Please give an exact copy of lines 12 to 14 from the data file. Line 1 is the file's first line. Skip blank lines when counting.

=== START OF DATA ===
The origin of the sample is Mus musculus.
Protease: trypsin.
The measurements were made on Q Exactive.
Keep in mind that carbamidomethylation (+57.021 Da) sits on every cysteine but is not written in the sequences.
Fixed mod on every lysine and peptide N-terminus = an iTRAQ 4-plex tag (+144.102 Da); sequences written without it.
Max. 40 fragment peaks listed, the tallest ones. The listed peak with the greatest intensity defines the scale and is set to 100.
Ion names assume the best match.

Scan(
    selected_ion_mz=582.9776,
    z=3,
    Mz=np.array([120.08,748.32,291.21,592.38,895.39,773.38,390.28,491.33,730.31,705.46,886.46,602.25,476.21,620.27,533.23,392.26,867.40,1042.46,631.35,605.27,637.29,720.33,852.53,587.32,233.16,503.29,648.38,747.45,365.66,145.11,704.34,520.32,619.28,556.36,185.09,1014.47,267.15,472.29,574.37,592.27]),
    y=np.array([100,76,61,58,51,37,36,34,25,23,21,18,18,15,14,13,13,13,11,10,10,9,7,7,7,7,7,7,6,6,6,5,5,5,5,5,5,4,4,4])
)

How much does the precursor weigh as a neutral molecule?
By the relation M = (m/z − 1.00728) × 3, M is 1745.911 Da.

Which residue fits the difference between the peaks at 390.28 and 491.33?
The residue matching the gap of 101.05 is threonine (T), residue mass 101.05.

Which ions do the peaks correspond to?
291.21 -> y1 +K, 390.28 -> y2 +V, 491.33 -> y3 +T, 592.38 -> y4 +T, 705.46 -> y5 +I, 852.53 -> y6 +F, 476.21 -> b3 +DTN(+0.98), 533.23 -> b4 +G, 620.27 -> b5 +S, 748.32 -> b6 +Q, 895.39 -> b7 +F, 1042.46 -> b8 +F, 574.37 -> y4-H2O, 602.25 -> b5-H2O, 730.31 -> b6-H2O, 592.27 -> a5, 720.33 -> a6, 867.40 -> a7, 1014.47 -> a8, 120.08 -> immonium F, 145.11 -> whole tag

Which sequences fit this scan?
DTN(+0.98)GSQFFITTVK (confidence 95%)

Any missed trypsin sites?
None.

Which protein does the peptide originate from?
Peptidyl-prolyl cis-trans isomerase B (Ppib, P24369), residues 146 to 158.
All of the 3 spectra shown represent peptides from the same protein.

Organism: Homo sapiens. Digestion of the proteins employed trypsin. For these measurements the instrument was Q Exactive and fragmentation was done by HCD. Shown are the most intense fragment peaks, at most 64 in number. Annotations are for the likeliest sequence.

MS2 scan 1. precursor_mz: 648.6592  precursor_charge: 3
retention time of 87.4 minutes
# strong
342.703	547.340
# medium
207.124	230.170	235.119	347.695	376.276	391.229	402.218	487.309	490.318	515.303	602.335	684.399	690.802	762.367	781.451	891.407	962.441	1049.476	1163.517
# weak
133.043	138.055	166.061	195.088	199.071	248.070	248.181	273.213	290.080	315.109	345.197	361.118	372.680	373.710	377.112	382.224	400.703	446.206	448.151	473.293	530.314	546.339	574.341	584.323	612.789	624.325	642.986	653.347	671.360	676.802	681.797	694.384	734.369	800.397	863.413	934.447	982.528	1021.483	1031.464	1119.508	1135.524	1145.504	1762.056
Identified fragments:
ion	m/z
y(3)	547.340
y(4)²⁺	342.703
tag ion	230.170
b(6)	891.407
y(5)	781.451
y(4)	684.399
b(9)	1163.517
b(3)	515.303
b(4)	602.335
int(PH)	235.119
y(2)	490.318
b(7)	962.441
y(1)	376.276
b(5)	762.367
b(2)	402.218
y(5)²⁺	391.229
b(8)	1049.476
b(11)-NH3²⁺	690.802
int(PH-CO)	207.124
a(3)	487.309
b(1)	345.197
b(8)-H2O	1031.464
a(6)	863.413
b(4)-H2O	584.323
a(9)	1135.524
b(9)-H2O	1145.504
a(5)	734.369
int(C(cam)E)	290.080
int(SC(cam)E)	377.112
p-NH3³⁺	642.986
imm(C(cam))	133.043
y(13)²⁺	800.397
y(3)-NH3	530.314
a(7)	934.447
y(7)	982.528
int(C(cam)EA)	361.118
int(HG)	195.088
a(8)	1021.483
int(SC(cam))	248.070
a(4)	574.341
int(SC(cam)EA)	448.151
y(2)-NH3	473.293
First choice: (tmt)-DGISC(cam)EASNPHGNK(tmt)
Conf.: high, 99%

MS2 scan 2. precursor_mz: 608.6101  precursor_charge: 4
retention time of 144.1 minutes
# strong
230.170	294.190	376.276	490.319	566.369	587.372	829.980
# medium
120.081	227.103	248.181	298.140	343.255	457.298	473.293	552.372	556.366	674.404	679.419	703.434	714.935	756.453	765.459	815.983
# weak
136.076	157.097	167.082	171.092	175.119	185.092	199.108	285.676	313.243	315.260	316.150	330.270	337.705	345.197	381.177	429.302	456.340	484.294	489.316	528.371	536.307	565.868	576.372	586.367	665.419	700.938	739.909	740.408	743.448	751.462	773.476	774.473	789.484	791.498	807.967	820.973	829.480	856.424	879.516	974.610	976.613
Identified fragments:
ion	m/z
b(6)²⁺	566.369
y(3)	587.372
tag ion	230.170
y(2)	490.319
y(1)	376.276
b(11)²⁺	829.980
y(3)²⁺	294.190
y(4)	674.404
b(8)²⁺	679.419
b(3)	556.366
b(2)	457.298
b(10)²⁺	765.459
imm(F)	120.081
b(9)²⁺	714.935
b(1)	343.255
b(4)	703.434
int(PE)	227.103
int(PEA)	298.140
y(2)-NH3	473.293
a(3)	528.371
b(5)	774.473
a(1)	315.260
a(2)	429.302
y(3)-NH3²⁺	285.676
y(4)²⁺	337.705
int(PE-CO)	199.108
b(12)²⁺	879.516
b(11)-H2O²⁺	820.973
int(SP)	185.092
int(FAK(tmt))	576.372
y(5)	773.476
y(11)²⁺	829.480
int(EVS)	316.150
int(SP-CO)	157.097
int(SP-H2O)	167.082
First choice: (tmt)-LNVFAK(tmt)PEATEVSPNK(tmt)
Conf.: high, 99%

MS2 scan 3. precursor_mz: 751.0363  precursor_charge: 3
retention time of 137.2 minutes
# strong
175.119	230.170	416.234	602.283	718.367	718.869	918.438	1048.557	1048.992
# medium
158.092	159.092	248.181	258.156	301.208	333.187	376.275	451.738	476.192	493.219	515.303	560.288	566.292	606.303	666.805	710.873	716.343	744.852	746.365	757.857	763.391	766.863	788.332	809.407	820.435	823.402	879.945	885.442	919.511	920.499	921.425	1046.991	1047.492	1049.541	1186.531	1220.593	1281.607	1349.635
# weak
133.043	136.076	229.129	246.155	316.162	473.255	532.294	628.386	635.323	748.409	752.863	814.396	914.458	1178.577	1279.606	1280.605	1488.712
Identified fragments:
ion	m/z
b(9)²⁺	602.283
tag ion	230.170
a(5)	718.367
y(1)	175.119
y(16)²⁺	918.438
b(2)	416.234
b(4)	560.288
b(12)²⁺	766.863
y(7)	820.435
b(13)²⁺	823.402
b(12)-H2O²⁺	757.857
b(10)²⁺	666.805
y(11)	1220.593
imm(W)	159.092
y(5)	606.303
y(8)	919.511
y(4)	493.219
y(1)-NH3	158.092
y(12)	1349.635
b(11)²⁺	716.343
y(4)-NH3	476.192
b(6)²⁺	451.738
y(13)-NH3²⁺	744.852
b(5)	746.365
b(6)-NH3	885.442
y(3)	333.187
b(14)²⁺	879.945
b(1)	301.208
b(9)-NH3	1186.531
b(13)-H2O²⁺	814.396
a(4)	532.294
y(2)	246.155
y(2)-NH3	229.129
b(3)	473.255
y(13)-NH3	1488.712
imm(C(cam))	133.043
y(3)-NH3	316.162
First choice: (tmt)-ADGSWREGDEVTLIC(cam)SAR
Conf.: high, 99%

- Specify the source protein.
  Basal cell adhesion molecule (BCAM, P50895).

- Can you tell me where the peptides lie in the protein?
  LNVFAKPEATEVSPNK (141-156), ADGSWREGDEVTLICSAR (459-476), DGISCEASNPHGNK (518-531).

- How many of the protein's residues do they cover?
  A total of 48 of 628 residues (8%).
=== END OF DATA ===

    y=np.array([100,76,61,58,51,37,36,34,25,23,21,18,18,15,14,13,13,13,11,10,10,9,7,7,7,7,7,7,6,6,6,5,5,5,5,5,5,4,4,4])
)

How much does the precursor weigh as a neutral molecule?